I currently live in Seattle, which sits in a county where 73.9% of voters chose Clinton. My former city of San Francisco leaned even more blue at 85.3%. My Facebook news feed has been full of shock and disappointment since election night. I’ve been sitting on this draft for weeks as I tried to find the right words. How could this happen? I don’t personally think this means we are regressing, racist or sexist. I think those are easy answers. Scapegoats. I fully believe some portion of the population is and always has represented those viewpoints and this election, particularly, gave voice to certain elements that have been quiet on a national scale lately. Those aren’t the reason though and putting the blame on them diminishes our chances of moving forward in a productive manner. The reason this happened is that democracy is working as intended. Over the past year I’ve
My competitive nature manifests itself in various ways – healthy and worrisome – but one of the most important to me has been deep friendships I’ve created alongside strong competitive rivalries. The best rivalries are the ones where the scales tip back and forth. If it is clear who the better participant is, there is no soil for a rivalry to grow. Fertile ground requires head to head competition, close victories and a tide that turns. To have a rivalry, each side needs material to craft their own story of victory and enough doubt to undermine that of the other. It sometimes amazes me that Chris continues to make an argument for being a better runner than I am. Across a wide range of the most popular running race, I have a faster personal record – 1500, 5k, Marathon. Time and time again I’ve crushed him on the battle field – the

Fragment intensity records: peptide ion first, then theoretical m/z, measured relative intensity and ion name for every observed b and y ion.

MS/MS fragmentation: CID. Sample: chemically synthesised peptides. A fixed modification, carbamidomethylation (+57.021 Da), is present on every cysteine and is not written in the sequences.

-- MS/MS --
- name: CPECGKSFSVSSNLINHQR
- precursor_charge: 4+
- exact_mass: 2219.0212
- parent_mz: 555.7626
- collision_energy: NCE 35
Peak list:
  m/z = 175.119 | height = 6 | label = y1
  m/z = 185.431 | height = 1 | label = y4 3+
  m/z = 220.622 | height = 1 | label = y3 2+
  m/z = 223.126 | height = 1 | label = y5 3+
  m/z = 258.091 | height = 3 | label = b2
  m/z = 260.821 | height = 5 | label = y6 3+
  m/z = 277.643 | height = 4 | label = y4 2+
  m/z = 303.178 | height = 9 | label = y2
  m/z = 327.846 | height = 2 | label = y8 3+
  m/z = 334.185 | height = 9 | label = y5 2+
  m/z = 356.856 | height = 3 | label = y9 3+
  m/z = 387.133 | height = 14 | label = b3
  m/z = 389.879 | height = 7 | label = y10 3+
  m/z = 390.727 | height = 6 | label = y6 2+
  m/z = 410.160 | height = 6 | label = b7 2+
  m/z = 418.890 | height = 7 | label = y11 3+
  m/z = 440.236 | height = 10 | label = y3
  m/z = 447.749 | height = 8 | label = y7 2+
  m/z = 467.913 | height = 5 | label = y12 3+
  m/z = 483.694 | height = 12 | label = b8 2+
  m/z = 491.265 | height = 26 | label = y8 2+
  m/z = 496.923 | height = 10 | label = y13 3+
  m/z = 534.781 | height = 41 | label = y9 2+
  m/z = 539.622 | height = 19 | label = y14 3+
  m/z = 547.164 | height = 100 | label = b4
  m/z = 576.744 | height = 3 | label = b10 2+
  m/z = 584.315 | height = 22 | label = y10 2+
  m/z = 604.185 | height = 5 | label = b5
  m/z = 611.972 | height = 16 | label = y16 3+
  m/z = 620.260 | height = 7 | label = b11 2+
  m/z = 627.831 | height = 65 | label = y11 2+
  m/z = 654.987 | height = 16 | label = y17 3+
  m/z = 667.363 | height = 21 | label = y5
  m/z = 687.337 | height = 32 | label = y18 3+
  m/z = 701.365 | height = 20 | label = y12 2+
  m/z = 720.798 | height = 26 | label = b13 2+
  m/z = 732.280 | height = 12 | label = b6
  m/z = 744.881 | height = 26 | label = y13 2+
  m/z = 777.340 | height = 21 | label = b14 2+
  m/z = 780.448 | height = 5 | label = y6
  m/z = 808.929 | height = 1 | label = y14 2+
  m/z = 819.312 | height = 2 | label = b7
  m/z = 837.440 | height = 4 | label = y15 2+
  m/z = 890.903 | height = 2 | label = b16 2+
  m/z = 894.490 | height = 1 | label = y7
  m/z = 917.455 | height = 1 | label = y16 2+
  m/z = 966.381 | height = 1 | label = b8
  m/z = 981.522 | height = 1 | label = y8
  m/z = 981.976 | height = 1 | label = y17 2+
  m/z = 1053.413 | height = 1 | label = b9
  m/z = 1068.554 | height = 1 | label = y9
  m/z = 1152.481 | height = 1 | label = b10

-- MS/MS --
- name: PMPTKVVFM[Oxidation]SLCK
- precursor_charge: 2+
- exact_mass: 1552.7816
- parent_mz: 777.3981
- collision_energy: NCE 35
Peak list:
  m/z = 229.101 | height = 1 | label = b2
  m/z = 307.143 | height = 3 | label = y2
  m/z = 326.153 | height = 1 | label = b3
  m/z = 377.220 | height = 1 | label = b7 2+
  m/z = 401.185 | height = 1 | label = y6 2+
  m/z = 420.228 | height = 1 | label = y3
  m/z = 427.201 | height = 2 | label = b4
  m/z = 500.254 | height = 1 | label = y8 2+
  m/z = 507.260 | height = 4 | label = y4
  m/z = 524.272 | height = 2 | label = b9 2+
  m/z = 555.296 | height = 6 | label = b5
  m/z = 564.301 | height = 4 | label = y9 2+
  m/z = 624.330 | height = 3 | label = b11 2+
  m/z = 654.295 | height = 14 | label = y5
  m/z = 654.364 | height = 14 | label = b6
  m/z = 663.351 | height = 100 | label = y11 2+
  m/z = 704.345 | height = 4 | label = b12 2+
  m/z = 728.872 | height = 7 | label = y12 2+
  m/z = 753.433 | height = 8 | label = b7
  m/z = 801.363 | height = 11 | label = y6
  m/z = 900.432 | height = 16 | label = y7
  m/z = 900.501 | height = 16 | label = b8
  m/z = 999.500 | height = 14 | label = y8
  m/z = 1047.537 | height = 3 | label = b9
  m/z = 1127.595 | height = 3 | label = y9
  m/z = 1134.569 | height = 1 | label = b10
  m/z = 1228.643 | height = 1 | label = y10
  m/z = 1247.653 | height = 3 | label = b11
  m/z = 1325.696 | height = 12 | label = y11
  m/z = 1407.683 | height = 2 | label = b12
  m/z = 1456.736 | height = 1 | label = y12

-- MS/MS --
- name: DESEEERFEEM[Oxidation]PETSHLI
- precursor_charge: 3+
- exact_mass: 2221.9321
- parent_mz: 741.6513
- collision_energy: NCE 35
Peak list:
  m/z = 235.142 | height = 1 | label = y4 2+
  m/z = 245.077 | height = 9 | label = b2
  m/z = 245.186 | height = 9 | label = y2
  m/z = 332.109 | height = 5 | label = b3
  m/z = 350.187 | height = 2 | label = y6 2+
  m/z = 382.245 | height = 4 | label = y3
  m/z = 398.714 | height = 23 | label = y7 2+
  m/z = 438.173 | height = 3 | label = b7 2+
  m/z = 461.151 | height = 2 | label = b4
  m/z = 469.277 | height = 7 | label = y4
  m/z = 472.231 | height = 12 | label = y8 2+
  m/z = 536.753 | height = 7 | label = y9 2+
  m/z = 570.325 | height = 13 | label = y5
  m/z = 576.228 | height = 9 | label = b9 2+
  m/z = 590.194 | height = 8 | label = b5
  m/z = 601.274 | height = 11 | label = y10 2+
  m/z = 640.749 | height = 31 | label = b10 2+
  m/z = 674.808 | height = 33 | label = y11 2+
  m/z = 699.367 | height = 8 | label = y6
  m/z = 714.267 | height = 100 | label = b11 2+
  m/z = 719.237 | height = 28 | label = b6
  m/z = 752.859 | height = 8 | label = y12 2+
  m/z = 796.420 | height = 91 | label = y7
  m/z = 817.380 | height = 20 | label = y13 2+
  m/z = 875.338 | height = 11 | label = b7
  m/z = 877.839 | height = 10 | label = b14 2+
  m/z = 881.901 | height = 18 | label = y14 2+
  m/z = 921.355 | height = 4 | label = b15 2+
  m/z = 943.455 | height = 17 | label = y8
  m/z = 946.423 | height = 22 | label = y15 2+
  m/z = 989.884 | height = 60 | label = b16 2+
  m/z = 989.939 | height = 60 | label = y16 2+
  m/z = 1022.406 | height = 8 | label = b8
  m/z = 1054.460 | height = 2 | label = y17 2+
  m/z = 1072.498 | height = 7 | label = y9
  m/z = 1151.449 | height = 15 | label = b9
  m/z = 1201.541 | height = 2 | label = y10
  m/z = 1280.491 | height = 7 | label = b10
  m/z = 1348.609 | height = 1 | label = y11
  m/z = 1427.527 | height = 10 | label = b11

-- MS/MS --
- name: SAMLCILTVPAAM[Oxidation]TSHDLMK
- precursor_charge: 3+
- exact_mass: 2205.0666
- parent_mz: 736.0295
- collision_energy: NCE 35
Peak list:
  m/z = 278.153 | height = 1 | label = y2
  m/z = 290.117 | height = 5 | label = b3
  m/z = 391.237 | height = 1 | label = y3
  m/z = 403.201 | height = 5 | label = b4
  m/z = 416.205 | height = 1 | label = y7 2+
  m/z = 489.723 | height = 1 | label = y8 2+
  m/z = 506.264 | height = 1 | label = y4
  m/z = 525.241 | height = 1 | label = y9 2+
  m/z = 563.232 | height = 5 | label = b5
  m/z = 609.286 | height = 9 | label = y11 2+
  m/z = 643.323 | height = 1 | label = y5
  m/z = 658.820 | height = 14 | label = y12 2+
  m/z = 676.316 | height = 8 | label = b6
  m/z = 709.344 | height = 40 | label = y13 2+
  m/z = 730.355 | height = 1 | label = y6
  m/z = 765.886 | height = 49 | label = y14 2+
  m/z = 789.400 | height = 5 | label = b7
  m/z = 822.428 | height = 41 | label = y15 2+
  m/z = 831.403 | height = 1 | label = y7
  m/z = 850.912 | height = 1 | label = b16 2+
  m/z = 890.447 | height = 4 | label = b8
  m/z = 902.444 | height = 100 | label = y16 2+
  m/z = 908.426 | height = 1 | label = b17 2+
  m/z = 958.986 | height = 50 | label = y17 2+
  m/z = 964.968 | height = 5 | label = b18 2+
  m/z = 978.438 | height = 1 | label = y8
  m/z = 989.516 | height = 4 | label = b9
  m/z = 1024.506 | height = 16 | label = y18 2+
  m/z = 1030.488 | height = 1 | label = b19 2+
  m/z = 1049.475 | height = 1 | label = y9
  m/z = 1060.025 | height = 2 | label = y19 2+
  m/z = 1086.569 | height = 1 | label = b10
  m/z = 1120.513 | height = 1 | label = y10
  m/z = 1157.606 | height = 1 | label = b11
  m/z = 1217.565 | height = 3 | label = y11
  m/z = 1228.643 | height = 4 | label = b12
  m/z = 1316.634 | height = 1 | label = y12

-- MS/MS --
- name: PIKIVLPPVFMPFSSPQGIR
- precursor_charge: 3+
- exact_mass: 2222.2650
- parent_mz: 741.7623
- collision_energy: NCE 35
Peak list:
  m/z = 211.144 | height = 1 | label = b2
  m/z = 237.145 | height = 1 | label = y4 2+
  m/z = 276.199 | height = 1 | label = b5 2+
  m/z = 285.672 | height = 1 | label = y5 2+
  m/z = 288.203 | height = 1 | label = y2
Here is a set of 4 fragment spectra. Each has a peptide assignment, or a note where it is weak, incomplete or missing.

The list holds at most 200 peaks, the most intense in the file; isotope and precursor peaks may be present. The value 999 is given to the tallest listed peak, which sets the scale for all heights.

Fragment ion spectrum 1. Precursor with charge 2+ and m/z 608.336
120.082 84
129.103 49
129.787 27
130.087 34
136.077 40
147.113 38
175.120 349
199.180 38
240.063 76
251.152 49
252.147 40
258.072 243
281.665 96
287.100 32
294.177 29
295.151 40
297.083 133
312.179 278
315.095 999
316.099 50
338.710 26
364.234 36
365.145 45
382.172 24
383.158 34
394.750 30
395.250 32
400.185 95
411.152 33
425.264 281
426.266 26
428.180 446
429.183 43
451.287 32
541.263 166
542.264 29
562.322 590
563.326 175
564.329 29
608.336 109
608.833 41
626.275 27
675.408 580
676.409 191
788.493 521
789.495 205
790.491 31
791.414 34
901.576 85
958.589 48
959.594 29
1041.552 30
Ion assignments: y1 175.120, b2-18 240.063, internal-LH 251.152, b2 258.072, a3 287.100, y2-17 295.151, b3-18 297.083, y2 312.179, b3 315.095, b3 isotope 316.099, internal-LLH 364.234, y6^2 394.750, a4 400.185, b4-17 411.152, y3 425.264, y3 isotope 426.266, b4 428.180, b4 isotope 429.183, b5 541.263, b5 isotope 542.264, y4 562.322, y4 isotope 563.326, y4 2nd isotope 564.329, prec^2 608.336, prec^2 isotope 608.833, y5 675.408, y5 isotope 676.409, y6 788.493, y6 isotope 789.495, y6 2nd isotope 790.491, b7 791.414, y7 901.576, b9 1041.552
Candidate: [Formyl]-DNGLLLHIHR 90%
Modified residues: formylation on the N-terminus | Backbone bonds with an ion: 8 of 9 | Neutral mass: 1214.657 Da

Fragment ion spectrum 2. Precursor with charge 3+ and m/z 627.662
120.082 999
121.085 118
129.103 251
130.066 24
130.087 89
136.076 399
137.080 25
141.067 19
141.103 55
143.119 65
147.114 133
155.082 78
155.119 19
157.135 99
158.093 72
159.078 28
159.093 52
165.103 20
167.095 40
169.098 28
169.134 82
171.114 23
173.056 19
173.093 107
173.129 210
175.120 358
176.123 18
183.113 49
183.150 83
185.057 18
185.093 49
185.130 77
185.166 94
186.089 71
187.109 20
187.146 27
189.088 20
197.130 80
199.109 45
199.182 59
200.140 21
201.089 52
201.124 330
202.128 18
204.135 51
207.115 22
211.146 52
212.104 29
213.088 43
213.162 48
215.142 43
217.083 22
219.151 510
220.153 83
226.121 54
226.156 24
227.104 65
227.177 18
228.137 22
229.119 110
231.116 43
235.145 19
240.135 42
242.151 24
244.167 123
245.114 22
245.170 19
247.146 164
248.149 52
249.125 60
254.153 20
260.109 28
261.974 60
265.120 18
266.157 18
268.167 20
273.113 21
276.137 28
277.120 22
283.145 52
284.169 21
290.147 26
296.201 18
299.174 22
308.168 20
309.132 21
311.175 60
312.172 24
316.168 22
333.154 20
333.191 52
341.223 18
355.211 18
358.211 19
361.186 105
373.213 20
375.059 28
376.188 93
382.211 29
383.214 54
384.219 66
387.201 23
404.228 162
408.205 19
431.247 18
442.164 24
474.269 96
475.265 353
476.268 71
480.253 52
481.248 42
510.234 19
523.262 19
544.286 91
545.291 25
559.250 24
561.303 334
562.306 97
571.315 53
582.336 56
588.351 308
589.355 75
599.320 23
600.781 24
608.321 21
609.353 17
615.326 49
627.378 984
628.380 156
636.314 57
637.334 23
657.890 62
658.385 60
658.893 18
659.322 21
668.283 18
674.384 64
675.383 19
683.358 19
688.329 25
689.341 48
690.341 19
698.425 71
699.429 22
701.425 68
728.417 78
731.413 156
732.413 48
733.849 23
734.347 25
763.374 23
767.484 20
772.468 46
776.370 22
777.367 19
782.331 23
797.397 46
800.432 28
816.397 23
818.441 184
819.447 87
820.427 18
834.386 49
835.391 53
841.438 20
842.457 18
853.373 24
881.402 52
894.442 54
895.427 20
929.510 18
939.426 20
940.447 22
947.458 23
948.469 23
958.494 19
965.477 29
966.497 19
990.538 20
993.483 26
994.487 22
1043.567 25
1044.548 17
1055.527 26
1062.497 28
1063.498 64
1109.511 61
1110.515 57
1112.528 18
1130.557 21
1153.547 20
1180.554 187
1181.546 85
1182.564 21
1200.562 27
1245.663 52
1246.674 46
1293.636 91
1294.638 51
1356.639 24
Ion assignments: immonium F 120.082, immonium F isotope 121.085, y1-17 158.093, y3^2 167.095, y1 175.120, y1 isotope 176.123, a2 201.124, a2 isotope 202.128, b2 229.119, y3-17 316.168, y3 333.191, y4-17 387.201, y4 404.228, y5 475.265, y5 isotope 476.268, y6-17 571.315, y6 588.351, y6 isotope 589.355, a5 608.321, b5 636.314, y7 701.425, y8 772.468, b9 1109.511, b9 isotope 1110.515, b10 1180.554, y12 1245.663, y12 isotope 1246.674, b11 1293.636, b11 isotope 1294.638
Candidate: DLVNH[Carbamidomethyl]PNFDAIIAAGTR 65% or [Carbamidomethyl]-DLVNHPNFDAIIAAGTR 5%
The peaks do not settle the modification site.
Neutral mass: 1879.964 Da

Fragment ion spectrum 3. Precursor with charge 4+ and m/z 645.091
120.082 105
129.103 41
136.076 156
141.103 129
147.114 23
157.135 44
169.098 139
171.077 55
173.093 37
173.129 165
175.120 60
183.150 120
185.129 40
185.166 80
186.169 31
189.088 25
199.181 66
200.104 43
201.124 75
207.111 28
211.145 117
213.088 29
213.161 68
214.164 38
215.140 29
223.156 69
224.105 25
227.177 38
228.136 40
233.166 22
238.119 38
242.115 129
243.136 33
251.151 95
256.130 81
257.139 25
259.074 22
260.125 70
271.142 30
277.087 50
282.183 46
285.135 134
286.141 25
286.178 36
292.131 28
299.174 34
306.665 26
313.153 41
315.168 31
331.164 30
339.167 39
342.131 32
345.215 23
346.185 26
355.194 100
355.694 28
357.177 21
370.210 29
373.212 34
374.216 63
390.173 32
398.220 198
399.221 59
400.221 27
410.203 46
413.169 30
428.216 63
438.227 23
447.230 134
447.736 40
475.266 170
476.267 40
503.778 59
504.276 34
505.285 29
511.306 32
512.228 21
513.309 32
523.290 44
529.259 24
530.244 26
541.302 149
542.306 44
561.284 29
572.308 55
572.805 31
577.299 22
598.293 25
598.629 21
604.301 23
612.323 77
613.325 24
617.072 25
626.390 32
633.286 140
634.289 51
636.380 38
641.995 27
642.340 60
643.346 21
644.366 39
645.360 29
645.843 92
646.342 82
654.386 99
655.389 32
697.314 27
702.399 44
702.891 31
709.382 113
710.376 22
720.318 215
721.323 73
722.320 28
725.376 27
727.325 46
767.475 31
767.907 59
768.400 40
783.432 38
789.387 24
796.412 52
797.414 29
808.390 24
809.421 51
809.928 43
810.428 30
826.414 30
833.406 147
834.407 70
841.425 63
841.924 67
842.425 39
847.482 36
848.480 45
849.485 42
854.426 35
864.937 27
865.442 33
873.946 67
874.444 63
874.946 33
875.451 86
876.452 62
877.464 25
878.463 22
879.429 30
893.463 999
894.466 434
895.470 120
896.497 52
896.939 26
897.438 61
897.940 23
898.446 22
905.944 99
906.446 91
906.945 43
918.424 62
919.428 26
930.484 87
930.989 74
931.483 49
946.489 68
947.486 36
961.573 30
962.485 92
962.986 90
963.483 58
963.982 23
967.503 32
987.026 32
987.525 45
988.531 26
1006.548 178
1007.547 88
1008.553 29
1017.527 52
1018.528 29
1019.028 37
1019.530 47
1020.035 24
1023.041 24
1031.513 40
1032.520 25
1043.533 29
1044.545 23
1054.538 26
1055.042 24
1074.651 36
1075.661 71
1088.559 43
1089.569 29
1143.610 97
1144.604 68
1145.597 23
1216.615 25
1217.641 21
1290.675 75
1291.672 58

Over one human lifetime, Sixty five thousand kWh of energy directed. Thirty seconds in New York City, Sixty five thousand kWh consumed. For three hours, I ran the five boroughs, Powered by the city’s cheers. As though I lived three hundred lives.
A few months ago I gave a presentation on minimalism as part of my company’s ‘Hearsay Talks’ series. I wanted to share the general themes here in written format. My apology for minimalism is this: It is not about less of something. It is about more of something else. You give up things so that you have more room for something else. We each only have 168 hours in the week – our lives are finite. If we want more of one thing, the only way to make that possible is by having less of something else. From 2012-2014 I lived in a 400 sq/ft studio apartment with my growing family. Because of the time and money we were saving, we were able to spend much more time pursuing outdoor activities we love – including some of my challenges. That was our way of having less of something (housing space) in order to have